CEO’s aren’t buying into the AAP’s vision, not surprising given the gaps in it. They feel Kejriwal is evasive. “Arvind Kejriwal’s vision, or lack of it, has adequately been established in his theory and action by running away from responsibility,” said Randeep Surjewala, a Congress spokesperson.
“This is an election year and people are asking specific questions to all political parties on many economic issues. People are interested in knowing the economic agenda of all political parties. People are going to understand each political party through its economic agenda. So it doesn’t help to be evasive,” said BJP spokesperson Nirmala Sitharaman.
However, driven by constant criticism to spell out his economic blueprint, Kejriwal recently addressed a Confederation of Indian Industry summit in Delhi. His main agenda here was to dispel the notion that AAP was against business.
"We are not against capitalism, but we are against crony capitalism. We are depressed when spectrum worth Rs1.5 lakh crore (about US$400 billion) is sold for Rs6,000 crore ($1 billion) within one week. This is not called business, it is called dacoity (banditry)," Kejriwal noted. He said the government had no role in running business, the domain of private players. The government should only focus on governance, he added.
Yogendra Yadav, an AAP senior leader, says the core of economic policy will lie in the party vesting crucial decision making in the hands of the common man. “From tax collection to decisions on mining licenses and land acquisition, there will be greater participation of the people,” says Yadav.
Kejriwal, in his book Swaraj, underscores the need to empower gram sabhas (the lowest administrative unit in villages) across the country. "The gram sabha should be made the owner of all small water resources, small minerals, and small forest products in the area that fall under its purview. It should also be ensured that without the permission of any affected village, no rights over land, forest or mines be given away," he says in the book.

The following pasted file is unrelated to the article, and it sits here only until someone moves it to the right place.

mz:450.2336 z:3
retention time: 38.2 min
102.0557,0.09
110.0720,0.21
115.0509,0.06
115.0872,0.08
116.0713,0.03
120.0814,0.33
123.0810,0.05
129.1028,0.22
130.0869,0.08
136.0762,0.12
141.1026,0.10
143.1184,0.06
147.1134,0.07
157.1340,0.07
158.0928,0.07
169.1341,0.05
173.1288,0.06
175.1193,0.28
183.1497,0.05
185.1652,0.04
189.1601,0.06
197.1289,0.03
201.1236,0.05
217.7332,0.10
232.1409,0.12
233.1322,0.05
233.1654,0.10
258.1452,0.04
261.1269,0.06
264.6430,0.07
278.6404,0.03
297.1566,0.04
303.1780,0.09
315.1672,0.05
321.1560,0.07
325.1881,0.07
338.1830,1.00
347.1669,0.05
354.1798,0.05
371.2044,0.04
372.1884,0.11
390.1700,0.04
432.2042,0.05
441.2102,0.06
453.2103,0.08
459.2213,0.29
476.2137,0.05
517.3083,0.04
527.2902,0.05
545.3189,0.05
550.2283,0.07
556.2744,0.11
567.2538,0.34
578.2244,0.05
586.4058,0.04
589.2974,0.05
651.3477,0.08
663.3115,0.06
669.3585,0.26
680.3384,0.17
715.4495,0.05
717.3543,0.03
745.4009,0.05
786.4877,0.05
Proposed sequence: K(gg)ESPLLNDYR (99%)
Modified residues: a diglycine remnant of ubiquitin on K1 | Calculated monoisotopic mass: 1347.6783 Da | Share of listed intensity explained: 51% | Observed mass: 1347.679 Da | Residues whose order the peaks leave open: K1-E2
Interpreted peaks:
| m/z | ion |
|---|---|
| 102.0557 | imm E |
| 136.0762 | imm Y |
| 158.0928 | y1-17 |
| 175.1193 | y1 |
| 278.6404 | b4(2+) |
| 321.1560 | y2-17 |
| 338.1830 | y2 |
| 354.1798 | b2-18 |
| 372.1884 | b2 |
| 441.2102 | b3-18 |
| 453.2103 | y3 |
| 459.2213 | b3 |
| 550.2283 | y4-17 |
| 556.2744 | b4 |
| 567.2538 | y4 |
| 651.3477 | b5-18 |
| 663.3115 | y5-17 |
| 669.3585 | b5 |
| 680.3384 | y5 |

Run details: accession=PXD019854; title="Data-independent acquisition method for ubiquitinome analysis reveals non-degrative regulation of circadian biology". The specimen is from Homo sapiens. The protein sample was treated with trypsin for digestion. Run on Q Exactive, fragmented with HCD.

The party’s opposition to foreign direct investment in retail, point out his critics, could lead to unemployment and displacement. Again, on skill development, the focus is likely to remain on strengthening primary, secondary and higher education systems and not so much on vocational training.
The party appears to have an obvious socialist bias, but with a number of corporate India luminaries joining recently, some are hopeful that balanced thinking may gradually pervade its thinking.
"People like us have joined the party and we will help bring about a blend of growth with populism," said V. Balakrishnan, former director of Infosys who joined AAP in December.
G.R. Gopinath, serial entrepreneur and founder of Air Deccan, India's first low-cost airline, has also joined AAP: "The most compelling fact about AAP is that it is against corruption and will be transparent in decision making. If you fix corruption, then you fix most things."
Critics believe the new party will self-destruct when the aspiring urban young who voted for it in Delhi realize what the party stands for. “The first test they have flunked is FDI in retail. Even their other promises don’t sound workable,” said a BJP volunteer.
“The fall of AAP (government) in the national capital may well point to an ominous prospect of an unstable government coming at the center in the next two months even while India Inc would like a reform-friendly and a stable regime at the national level,” the Associated Chamber of Commerce said in a statement.
The Chamber urged AAP to be engaged with the industry and trade so that it gets clarity. "If the parties with sharp conflicting political and economic ideologies come together and form the government in the states and at the center, the economic growth and business environment will take a hit,” the statement said
Whether AAP will heed this advice, or remain unmindful of it, only time will tell. In the meantime, India Inc is keeping its fingers crossed.
(Neeta Lal is a New Delhi-based senior journalist; firstname.lastname@example.org)